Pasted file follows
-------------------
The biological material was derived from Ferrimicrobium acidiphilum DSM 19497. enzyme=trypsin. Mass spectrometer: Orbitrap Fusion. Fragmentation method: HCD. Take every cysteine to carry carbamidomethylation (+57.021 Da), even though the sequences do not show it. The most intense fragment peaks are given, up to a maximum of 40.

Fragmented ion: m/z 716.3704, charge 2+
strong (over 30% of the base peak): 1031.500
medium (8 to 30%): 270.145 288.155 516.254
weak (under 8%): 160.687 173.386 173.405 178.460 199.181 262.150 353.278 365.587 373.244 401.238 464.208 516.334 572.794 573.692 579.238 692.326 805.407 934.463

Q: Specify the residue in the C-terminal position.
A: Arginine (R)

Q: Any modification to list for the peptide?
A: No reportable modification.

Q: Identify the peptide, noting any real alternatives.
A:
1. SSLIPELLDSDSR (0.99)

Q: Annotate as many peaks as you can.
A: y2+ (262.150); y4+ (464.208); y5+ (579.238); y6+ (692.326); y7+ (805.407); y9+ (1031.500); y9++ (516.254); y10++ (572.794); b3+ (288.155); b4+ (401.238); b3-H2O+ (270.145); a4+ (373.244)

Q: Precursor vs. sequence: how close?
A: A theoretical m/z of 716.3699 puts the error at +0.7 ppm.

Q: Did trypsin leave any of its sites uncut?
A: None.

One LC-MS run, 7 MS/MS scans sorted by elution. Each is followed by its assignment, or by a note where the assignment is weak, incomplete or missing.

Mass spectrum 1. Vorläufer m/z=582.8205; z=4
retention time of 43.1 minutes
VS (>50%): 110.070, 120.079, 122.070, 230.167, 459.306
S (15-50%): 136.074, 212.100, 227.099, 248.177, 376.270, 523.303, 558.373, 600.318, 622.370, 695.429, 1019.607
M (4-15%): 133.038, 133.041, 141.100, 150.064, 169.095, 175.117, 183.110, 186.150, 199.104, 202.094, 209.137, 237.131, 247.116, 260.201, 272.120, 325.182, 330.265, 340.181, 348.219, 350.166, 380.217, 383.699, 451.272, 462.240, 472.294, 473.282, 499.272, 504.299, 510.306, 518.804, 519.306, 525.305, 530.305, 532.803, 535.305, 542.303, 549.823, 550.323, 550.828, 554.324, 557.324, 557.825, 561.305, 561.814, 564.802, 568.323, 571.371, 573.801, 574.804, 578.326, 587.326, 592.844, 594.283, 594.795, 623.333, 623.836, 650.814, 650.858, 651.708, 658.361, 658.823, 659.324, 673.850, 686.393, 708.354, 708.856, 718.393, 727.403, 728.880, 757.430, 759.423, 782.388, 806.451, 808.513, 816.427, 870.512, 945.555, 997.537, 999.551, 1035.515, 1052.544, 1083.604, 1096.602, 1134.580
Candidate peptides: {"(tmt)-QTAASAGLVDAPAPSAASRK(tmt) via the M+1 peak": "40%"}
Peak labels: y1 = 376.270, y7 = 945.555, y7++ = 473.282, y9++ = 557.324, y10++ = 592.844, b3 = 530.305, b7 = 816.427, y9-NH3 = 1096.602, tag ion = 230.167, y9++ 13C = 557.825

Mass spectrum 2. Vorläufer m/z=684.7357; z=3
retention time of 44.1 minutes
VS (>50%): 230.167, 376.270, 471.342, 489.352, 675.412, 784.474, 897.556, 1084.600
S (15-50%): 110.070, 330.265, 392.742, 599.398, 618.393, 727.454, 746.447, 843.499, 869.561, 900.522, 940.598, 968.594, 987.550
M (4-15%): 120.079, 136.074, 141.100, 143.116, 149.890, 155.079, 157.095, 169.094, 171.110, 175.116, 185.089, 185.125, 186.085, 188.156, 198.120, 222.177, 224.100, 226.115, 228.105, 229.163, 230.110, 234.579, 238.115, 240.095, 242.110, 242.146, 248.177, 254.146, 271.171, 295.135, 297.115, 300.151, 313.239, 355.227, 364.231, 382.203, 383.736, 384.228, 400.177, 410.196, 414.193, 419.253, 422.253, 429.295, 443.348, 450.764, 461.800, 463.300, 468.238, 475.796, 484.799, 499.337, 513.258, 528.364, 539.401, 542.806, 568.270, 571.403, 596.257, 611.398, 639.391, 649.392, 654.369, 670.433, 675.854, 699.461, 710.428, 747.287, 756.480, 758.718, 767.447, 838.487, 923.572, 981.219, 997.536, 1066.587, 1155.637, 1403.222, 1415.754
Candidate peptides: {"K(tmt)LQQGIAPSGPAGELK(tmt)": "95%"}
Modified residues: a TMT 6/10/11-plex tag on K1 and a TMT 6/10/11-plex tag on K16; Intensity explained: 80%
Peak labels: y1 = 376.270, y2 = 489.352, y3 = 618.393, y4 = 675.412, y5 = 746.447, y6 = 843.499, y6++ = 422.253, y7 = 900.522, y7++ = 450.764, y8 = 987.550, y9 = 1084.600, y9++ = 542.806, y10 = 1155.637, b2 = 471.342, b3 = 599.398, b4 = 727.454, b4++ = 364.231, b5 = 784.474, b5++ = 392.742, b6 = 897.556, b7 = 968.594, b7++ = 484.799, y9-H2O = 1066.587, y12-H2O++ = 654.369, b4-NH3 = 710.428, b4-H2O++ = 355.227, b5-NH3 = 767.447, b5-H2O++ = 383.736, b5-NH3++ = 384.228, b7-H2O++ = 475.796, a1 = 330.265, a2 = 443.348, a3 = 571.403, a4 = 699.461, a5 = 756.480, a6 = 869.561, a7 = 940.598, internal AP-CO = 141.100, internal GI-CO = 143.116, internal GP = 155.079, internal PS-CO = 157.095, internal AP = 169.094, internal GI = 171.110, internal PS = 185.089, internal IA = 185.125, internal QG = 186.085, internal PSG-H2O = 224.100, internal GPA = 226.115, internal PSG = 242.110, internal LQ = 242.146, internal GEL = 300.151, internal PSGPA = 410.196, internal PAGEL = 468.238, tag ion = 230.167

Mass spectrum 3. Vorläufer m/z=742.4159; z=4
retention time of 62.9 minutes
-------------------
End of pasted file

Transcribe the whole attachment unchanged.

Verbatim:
The biological material was derived from Ferrimicrobium acidiphilum DSM 19497. enzyme=trypsin. Mass spectrometer: Orbitrap Fusion. Fragmentation method: HCD. Take every cysteine to carry carbamidomethylation (+57.021 Da), even though the sequences do not show it. The most intense fragment peaks are given, up to a maximum of 40.

Fragmented ion: m/z 716.3704, charge 2+
strong (over 30% of the base peak): 1031.500
medium (8 to 30%): 270.145 288.155 516.254
weak (under 8%): 160.687 173.386 173.405 178.460 199.181 262.150 353.278 365.587 373.244 401.238 464.208 516.334 572.794 573.692 579.238 692.326 805.407 934.463

Q: Specify the residue in the C-terminal position.
A: Arginine (R)

Q: Any modification to list for the peptide?
A: No reportable modification.

Q: Identify the peptide, noting any real alternatives.
A:
1. SSLIPELLDSDSR (0.99)

Q: Annotate as many peaks as you can.
A: y2+ (262.150); y4+ (464.208); y5+ (579.238); y6+ (692.326); y7+ (805.407); y9+ (1031.500); y9++ (516.254); y10++ (572.794); b3+ (288.155); b4+ (401.238); b3-H2O+ (270.145); a4+ (373.244)

Q: Precursor vs. sequence: how close?
A: A theoretical m/z of 716.3699 puts the error at +0.7 ppm.

Q: Did trypsin leave any of its sites uncut?
A: None.

One LC-MS run, 7 MS/MS scans sorted by elution. Each is followed by its assignment, or by a note where the assignment is weak, incomplete or missing.

Mass spectrum 1. Vorläufer m/z=582.8205; z=4
retention time of 43.1 minutes
VS (>50%): 110.070, 120.079, 122.070, 230.167, 459.306
S (15-50%): 136.074, 212.100, 227.099, 248.177, 376.270, 523.303, 558.373, 600.318, 622.370, 695.429, 1019.607
M (4-15%): 133.038, 133.041, 141.100, 150.064, 169.095, 175.117, 183.110, 186.150, 199.104, 202.094, 209.137, 237.131, 247.116, 260.201, 272.120, 325.182, 330.265, 340.181, 348.219, 350.166, 380.217, 383.699, 451.272, 462.240, 472.294, 473.282, 499.272, 504.299, 510.306, 518.804, 519.306, 525.305, 530.305, 532.803, 535.305, 542.303, 549.823, 550.323, 550.828, 554.324, 557.324, 557.825, 561.305, 561.814, 564.802, 568.323, 571.371, 573.801, 574.804, 578.326, 587.326, 592.844, 594.283, 594.795, 623.333, 623.836, 650.814, 650.858, 651.708, 658.361, 658.823, 659.324, 673.850, 686.393, 708.354, 708.856, 718.393, 727.403, 728.880, 757.430, 759.423, 782.388, 806.451, 808.513, 816.427, 870.512, 945.555, 997.537, 999.551, 1035.515, 1052.544, 1083.604, 1096.602, 1134.580
Candidate peptides: {"(tmt)-QTAASAGLVDAPAPSAASRK(tmt) via the M+1 peak": "40%"}
Peak labels: y1 = 376.270, y7 = 945.555, y7++ = 473.282, y9++ = 557.324, y10++ = 592.844, b3 = 530.305, b7 = 816.427, y9-NH3 = 1096.602, tag ion = 230.167, y9++ 13C = 557.825

Mass spectrum 2. Vorläufer m/z=684.7357; z=3
retention time of 44.1 minutes
VS (>50%): 230.167, 376.270, 471.342, 489.352, 675.412, 784.474, 897.556, 1084.600
S (15-50%): 110.070, 330.265, 392.742, 599.398, 618.393, 727.454, 746.447, 843.499, 869.561, 900.522, 940.598, 968.594, 987.550
M (4-15%): 120.079, 136.074, 141.100, 143.116, 149.890, 155.079, 157.095, 169.094, 171.110, 175.116, 185.089, 185.125, 186.085, 188.156, 198.120, 222.177, 224.100, 226.115, 228.105, 229.163, 230.110, 234.579, 238.115, 240.095, 242.110, 242.146, 248.177, 254.146, 271.171, 295.135, 297.115, 300.151, 313.239, 355.227, 364.231, 382.203, 383.736, 384.228, 400.177, 410.196, 414.193, 419.253, 422.253, 429.295, 443.348, 450.764, 461.800, 463.300, 468.238, 475.796, 484.799, 499.337, 513.258, 528.364, 539.401, 542.806, 568.270, 571.403, 596.257, 611.398, 639.391, 649.392, 654.369, 670.433, 675.854, 699.461, 710.428, 747.287, 756.480, 758.718, 767.447, 838.487, 923.572, 981.219, 997.536, 1066.587, 1155.637, 1403.222, 1415.754
Candidate peptides: {"K(tmt)LQQGIAPSGPAGELK(tmt)": "95%"}
Modified residues: a TMT 6/10/11-plex tag on K1 and a TMT 6/10/11-plex tag on K16; Intensity explained: 80%
Peak labels: y1 = 376.270, y2 = 489.352, y3 = 618.393, y4 = 675.412, y5 = 746.447, y6 = 843.499, y6++ = 422.253, y7 = 900.522, y7++ = 450.764, y8 = 987.550, y9 = 1084.600, y9++ = 542.806, y10 = 1155.637, b2 = 471.342, b3 = 599.398, b4 = 727.454, b4++ = 364.231, b5 = 784.474, b5++ = 392.742, b6 = 897.556, b7 = 968.594, b7++ = 484.799, y9-H2O = 1066.587, y12-H2O++ = 654.369, b4-NH3 = 710.428, b4-H2O++ = 355.227, b5-NH3 = 767.447, b5-H2O++ = 383.736, b5-NH3++ = 384.228, b7-H2O++ = 475.796, a1 = 330.265, a2 = 443.348, a3 = 571.403, a4 = 699.461, a5 = 756.480, a6 = 869.561, a7 = 940.598, internal AP-CO = 141.100, internal GI-CO = 143.116, internal GP = 155.079, internal PS-CO = 157.095, internal AP = 169.094, internal GI = 171.110, internal PS = 185.089, internal IA = 185.125, internal QG = 186.085, internal PSG-H2O = 224.100, internal GPA = 226.115, internal PSG = 242.110, internal LQ = 242.146, internal GEL = 300.151, internal PSGPA = 410.196, internal PAGEL = 468.238, tag ion = 230.167

Mass spectrum 3. Vorläufer m/z=742.4159; z=4
retention time of 62.9 minutes